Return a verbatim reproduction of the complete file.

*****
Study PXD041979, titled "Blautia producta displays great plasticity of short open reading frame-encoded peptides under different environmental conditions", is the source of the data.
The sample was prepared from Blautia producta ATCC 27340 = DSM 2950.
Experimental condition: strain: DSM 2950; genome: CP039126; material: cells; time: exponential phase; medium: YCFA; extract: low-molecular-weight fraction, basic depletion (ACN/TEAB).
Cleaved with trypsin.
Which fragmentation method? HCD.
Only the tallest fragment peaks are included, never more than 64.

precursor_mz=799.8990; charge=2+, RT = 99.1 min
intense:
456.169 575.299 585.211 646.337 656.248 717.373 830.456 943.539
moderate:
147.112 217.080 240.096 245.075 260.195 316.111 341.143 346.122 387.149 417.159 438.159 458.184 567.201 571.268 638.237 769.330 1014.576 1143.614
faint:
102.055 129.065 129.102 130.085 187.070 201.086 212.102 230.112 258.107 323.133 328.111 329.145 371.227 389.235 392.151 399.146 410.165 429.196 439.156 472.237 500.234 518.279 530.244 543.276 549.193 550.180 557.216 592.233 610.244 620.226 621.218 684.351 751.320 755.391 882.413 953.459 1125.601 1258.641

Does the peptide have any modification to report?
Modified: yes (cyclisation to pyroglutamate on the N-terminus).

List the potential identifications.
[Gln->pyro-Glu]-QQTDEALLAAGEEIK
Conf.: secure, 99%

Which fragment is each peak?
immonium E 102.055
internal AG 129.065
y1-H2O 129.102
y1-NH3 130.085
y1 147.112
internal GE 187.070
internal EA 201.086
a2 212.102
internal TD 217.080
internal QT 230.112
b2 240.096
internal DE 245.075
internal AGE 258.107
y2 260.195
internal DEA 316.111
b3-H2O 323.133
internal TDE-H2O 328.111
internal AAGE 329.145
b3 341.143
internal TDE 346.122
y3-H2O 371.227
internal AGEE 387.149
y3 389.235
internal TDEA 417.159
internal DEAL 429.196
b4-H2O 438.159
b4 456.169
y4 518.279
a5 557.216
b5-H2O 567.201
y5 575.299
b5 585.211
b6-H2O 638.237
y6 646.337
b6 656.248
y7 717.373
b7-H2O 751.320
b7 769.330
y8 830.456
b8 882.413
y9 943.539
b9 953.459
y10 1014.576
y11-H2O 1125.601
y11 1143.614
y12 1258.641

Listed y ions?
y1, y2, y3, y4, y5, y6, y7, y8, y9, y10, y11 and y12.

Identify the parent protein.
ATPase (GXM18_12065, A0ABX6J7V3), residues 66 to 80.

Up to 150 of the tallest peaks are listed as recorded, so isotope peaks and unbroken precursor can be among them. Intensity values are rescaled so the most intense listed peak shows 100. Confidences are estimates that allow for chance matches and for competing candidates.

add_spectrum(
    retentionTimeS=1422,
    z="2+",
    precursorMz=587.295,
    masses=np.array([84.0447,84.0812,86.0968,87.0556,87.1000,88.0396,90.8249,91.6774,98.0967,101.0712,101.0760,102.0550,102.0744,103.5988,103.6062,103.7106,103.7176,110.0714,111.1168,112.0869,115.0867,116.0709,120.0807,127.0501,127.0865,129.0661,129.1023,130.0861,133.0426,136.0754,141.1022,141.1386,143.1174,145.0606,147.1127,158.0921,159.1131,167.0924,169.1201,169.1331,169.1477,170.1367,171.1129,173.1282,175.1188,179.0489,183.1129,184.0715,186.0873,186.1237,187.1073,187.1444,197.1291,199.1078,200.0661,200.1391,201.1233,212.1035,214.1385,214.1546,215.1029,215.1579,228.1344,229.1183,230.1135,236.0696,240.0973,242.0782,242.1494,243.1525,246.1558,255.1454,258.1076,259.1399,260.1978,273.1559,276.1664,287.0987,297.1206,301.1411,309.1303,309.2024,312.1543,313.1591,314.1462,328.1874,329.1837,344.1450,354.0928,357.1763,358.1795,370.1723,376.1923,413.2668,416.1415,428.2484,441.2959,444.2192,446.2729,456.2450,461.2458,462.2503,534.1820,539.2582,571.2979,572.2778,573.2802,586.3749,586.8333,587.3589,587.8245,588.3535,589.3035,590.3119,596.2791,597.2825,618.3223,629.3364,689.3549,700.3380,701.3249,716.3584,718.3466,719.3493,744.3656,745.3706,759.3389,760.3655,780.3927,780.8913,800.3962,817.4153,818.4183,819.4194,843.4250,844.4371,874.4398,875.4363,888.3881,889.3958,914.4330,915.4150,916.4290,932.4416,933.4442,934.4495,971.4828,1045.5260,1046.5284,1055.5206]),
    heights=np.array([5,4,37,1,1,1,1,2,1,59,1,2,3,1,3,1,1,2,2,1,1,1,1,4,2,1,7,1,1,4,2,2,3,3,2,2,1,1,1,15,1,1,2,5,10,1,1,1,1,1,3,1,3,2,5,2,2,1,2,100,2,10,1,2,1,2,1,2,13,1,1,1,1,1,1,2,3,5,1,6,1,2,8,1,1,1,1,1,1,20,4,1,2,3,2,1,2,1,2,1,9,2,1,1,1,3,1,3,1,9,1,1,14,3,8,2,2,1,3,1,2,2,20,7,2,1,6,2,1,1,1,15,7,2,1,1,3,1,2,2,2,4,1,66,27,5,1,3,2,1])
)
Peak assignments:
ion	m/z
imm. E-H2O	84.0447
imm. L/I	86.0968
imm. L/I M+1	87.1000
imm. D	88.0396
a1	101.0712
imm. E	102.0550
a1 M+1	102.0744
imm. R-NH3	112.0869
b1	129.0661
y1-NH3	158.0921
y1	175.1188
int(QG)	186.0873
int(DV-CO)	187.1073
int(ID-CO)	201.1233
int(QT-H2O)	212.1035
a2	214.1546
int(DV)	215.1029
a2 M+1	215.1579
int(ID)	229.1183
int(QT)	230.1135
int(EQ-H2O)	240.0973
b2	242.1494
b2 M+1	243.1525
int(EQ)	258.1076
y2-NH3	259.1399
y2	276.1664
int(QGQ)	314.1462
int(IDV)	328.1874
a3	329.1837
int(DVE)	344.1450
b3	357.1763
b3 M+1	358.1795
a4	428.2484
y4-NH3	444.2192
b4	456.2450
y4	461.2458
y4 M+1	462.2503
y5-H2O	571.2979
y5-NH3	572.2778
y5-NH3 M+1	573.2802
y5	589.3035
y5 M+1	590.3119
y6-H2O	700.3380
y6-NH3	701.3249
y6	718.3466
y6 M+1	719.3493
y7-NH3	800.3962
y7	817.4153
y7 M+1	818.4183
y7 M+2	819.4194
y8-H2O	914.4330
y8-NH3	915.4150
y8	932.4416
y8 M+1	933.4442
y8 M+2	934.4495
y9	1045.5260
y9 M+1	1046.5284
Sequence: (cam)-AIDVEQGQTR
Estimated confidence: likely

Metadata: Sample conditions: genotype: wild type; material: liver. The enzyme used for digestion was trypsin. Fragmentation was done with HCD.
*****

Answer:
Study PXD041979, titled "Blautia producta displays great plasticity of short open reading frame-encoded peptides under different environmental conditions", is the source of the data.
The sample was prepared from Blautia producta ATCC 27340 = DSM 2950.
Experimental condition: strain: DSM 2950; genome: CP039126; material: cells; time: exponential phase; medium: YCFA; extract: low-molecular-weight fraction, basic depletion (ACN/TEAB).
Cleaved with trypsin.
Which fragmentation method? HCD.
Only the tallest fragment peaks are included, never more than 64.

precursor_mz=799.8990; charge=2+, RT = 99.1 min
intense:
456.169 575.299 585.211 646.337 656.248 717.373 830.456 943.539
moderate:
147.112 217.080 240.096 245.075 260.195 316.111 341.143 346.122 387.149 417.159 438.159 458.184 567.201 571.268 638.237 769.330 1014.576 1143.614
faint:
102.055 129.065 129.102 130.085 187.070 201.086 212.102 230.112 258.107 323.133 328.111 329.145 371.227 389.235 392.151 399.146 410.165 429.196 439.156 472.237 500.234 518.279 530.244 543.276 549.193 550.180 557.216 592.233 610.244 620.226 621.218 684.351 751.320 755.391 882.413 953.459 1125.601 1258.641

Does the peptide have any modification to report?
Modified: yes (cyclisation to pyroglutamate on the N-terminus).

List the potential identifications.
[Gln->pyro-Glu]-QQTDEALLAAGEEIK
Conf.: secure, 99%

Which fragment is each peak?
immonium E 102.055
internal AG 129.065
y1-H2O 129.102
y1-NH3 130.085
y1 147.112
internal GE 187.070
internal EA 201.086
a2 212.102
internal TD 217.080
internal QT 230.112
b2 240.096
internal DE 245.075
internal AGE 258.107
y2 260.195
internal DEA 316.111
b3-H2O 323.133
internal TDE-H2O 328.111
internal AAGE 329.145
b3 341.143
internal TDE 346.122
y3-H2O 371.227
internal AGEE 387.149
y3 389.235
internal TDEA 417.159
internal DEAL 429.196
b4-H2O 438.159
b4 456.169
y4 518.279
a5 557.216
b5-H2O 567.201
y5 575.299
b5 585.211
b6-H2O 638.237
y6 646.337
b6 656.248
y7 717.373
b7-H2O 751.320
b7 769.330
y8 830.456
b8 882.413
y9 943.539
b9 953.459
y10 1014.576
y11-H2O 1125.601
y11 1143.614
y12 1258.641

Listed y ions?
y1, y2, y3, y4, y5, y6, y7, y8, y9, y10, y11 and y12.

Identify the parent protein.
ATPase (GXM18_12065, A0ABX6J7V3), residues 66 to 80.

Up to 150 of the tallest peaks are listed as recorded, so isotope peaks and unbroken precursor can be among them. Intensity values are rescaled so the most intense listed peak shows 100. Confidences are estimates that allow for chance matches and for competing candidates.

add_spectrum(
    retentionTimeS=1422,
    z="2+",
    precursorMz=587.295,
    masses=np.array([84.0447,84.0812,86.0968,87.0556,87.1000,88.0396,90.8249,91.6774,98.0967,101.0712,101.0760,102.0550,102.0744,103.5988,103.6062,103.7106,103.7176,110.0714,111.1168,112.0869,115.0867,116.0709,120.0807,127.0501,127.0865,129.0661,129.1023,130.0861,133.0426,136.0754,141.1022,141.1386,143.1174,145.0606,147.1127,158.0921,159.1131,167.0924,169.1201,169.1331,169.1477,170.1367,171.1129,173.1282,175.1188,179.0489,183.1129,184.0715,186.0873,186.1237,187.1073,187.1444,197.1291,199.1078,200.0661,200.1391,201.1233,212.1035,214.1385,214.1546,215.1029,215.1579,228.1344,229.1183,230.1135,236.0696,240.0973,242.0782,242.1494,243.1525,246.1558,255.1454,258.1076,259.1399,260.1978,273.1559,276.1664,287.0987,297.1206,301.1411,309.1303,309.2024,312.1543,313.1591,314.1462,328.1874,329.1837,344.1450,354.0928,357.1763,358.1795,370.1723,376.1923,413.2668,416.1415,428.2484,441.2959,444.2192,446.2729,456.2450,461.2458,462.2503,534.1820,539.2582,571.2979,572.2778,573.2802,586.3749,586.8333,587.3589,587.8245,588.3535,589.3035,590.3119,596.2791,597.2825,618.3223,629.3364,689.3549,700.3380,701.3249,716.3584,718.3466,719.3493,744.3656,745.3706,759.3389,760.3655,780.3927,780.8913,800.3962,817.4153,818.4183,819.4194,843.4250,844.4371,874.4398,875.4363,888.3881,889.3958,914.4330,915.4150,916.4290,932.4416,933.4442,934.4495,971.4828,1045.5260,1046.5284,1055.5206]),
    heights=np.array([5,4,37,1,1,1,1,2,1,59,1,2,3,1,3,1,1,2,2,1,1,1,1,4,2,1,7,1,1,4,2,2,3,3,2,2,1,1,1,15,1,1,2,5,10,1,1,1,1,1,3,1,3,2,5,2,2,1,2,100,2,10,1,2,1,2,1,2,13,1,1,1,1,1,1,2,3,5,1,6,1,2,8,1,1,1,1,1,1,20,4,1,2,3,2,1,2,1,2,1,9,2,1,1,1,3,1,3,1,9,1,1,14,3,8,2,2,1,3,1,2,2,20,7,2,1,6,2,1,1,1,15,7,2,1,1,3,1,2,2,2,4,1,66,27,5,1,3,2,1])
)
Peak assignments:
ion	m/z
imm. E-H2O	84.0447
imm. L/I	86.0968
imm. L/I M+1	87.1000
imm. D	88.0396
a1	101.0712
imm. E	102.0550
a1 M+1	102.0744
imm. R-NH3	112.0869
b1	129.0661
y1-NH3	158.0921
y1	175.1188
int(QG)	186.0873
int(DV-CO)	187.1073
int(ID-CO)	201.1233
int(QT-H2O)	212.1035
a2	214.1546
int(DV)	215.1029
a2 M+1	215.1579
int(ID)	229.1183
int(QT)	230.1135
int(EQ-H2O)	240.0973
b2	242.1494
b2 M+1	243.1525
int(EQ)	258.1076
y2-NH3	259.1399
y2	276.1664
int(QGQ)	314.1462
int(IDV)	328.1874
a3	329.1837
int(DVE)	344.1450
b3	357.1763
b3 M+1	358.1795
a4	428.2484
y4-NH3	444.2192
b4	456.2450
y4	461.2458
y4 M+1	462.2503
y5-H2O	571.2979
y5-NH3	572.2778
y5-NH3 M+1	573.2802
y5	589.3035
y5 M+1	590.3119
y6-H2O	700.3380
y6-NH3	701.3249
y6	718.3466
y6 M+1	719.3493
y7-NH3	800.3962
y7	817.4153
y7 M+1	818.4183
y7 M+2	819.4194
y8-H2O	914.4330
y8-NH3	915.4150
y8	932.4416
y8 M+1	933.4442
y8 M+2	934.4495
y9	1045.5260
y9 M+1	1046.5284
Sequence: (cam)-AIDVEQGQTR
Estimated confidence: likely

Metadata: Sample conditions: genotype: wild type; material: liver. The enzyme used for digestion was trypsin. Fragmentation was done with HCD.